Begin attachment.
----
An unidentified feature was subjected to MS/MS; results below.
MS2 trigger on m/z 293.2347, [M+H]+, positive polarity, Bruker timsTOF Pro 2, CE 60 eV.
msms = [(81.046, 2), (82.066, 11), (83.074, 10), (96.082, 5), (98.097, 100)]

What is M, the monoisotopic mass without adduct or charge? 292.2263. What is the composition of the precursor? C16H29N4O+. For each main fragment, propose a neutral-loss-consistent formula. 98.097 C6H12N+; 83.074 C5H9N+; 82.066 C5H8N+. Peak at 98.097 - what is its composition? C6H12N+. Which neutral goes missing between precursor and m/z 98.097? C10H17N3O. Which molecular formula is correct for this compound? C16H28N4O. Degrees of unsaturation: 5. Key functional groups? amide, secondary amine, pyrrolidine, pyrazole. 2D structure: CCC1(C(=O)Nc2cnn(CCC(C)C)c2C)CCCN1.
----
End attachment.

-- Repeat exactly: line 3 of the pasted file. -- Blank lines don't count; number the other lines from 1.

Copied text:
msms = [(81.046, 2), (82.066, 11), (83.074, 10), (96.082, 5), (98.097, 100)]